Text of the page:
With the autumn equinox slightly more than a week away, we’re in the midst of a delightful warm spell.
Typically, high temperatures in the Spokane area would be in the low 70s in mid-September, but not this year. As leaves take on subtle hues of orange and yellow and the amount of daylight decreases, temperatures 10 degrees higher than normal and more make it feel more like summer than fall across the Inland Northwest.
The National Oceanic and Atmospheric Administration’s Climate Prediction Center is favoring above-average temperatures to continue through Sept. 24. So while the departure from normal isn’t breaking records – so far, at least – its longevity could turn out to be noteworthy. Which isn’t to say we won’t see a cooler day here and there. For example, an unsettled weather system is expected to lower temperatures into the mid-60s on Tuesday. Overall, however, NOAA is estimating that conditions will be mostly mild and dry through the latter part of the month.
The span of analogous warmth began in earnest last weekend when Spokane International Airport reached a high of 83 degrees Saturday and 86 degrees Sunday. Meanwhile, the thermometer reached 92 degrees in Lewiston on Saturday, followed by 95 the next day, and 87 degrees in Omak, Washington, followed by 91 Sunday. Even the region’s overnight lows ran above normal, but to a lesser degree than daytime highs.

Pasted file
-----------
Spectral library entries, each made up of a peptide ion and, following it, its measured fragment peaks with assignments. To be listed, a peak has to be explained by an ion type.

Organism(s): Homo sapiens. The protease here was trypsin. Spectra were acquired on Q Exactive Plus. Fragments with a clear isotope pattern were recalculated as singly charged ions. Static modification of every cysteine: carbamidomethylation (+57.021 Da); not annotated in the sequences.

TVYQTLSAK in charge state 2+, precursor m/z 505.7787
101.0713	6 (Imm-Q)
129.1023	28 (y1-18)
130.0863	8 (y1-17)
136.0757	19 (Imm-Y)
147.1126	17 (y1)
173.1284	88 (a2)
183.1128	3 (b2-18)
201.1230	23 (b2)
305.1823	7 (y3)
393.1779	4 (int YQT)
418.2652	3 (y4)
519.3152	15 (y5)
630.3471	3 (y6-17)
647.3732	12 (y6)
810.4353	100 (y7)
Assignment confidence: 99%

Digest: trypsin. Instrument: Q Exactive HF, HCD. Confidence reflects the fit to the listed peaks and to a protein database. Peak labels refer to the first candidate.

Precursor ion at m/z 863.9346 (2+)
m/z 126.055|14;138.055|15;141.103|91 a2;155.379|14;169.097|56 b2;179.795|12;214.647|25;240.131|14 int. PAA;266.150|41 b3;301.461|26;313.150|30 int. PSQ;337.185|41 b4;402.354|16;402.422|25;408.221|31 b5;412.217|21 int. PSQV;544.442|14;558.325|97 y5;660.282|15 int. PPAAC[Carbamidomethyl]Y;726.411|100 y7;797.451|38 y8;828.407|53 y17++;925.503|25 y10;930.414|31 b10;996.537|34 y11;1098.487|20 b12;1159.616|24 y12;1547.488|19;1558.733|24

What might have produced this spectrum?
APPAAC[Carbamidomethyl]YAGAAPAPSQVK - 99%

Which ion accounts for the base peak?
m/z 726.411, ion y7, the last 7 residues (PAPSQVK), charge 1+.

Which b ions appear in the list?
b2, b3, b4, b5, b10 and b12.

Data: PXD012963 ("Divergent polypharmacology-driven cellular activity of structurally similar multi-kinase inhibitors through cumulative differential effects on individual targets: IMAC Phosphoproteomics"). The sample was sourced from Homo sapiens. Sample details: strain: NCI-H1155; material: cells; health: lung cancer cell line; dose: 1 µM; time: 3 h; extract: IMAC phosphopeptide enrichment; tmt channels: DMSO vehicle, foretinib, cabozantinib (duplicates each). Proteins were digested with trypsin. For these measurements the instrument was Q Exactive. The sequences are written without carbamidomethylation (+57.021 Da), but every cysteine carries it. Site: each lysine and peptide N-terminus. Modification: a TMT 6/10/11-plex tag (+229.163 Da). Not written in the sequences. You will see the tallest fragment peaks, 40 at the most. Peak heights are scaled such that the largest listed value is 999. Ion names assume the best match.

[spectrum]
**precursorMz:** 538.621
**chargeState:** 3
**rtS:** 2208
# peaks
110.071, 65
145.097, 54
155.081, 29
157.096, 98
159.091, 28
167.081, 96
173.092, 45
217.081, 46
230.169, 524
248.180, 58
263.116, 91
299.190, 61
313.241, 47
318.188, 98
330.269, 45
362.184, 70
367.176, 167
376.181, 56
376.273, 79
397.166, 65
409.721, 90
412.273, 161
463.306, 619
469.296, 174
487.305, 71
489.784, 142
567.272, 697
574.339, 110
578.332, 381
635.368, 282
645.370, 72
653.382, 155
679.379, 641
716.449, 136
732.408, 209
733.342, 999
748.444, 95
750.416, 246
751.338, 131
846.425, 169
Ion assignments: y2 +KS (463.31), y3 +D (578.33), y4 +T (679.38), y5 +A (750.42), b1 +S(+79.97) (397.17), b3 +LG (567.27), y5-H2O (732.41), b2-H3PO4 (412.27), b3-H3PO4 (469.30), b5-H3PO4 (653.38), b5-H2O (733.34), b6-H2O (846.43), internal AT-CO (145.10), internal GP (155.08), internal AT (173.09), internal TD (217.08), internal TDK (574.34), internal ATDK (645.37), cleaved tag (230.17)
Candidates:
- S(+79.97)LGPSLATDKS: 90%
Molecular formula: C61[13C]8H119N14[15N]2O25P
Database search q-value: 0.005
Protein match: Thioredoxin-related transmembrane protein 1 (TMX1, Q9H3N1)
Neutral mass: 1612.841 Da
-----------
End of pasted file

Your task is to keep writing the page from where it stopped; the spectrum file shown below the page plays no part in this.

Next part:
The spike in temperatures was caused by a high-pressure system centered along the Continental Divide. It drifted east on Monday, resulting in slightly cooler weather, some cloudiness and a few sprinkles in some locations. Even so, temperatures ran slightly above normal for this time of year.
Another high-pressure system that began building on Wednesday is expected to bring a steady temperature climb that returns the Inland Northwest to 80- to 90-degree weather through the weekend. If this were late June, the same pattern would have us fanning ourselves against extreme heat.
Instead, thanks to decreasing daylight hours and weakening intensity of the sun, we’re welcoming the remnants of summer before true autumn hints of winter.
Nic Loyd is a meteorologist in Washington state. Linda Weiford is a writer in Moscow, Idaho, who’s also a weather geek.